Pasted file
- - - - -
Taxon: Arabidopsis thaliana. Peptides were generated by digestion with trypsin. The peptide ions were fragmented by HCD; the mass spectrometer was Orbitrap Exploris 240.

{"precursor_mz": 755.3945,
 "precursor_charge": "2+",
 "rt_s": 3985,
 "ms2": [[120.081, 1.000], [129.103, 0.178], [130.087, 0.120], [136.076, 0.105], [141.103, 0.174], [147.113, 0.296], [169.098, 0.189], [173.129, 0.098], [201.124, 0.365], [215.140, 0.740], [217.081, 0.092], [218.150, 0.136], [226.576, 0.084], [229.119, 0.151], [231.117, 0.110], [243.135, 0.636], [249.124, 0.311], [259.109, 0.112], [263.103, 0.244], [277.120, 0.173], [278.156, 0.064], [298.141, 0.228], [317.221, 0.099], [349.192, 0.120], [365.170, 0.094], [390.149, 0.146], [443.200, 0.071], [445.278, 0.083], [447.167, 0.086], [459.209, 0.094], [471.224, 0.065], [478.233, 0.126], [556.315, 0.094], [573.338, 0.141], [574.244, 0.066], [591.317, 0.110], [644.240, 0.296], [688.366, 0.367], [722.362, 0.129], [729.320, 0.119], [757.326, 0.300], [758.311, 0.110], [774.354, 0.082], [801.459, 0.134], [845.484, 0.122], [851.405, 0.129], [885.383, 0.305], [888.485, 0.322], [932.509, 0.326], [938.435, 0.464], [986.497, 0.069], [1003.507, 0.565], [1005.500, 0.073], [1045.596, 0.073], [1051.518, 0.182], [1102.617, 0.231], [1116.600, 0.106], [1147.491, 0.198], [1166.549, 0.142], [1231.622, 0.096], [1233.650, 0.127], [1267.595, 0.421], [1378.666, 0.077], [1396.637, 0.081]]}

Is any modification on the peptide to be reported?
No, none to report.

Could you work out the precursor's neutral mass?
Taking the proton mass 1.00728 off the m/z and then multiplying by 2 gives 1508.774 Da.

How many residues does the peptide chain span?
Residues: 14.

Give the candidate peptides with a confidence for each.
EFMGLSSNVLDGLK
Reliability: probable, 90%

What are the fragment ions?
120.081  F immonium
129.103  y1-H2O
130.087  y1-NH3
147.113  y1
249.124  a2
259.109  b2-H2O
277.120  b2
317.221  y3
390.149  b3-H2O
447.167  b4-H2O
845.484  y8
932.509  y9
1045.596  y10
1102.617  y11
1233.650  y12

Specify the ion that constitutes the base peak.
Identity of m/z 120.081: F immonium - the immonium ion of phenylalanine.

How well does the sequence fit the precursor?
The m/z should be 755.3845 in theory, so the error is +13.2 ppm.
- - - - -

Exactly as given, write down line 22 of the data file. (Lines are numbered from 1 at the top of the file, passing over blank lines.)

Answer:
277.120  b2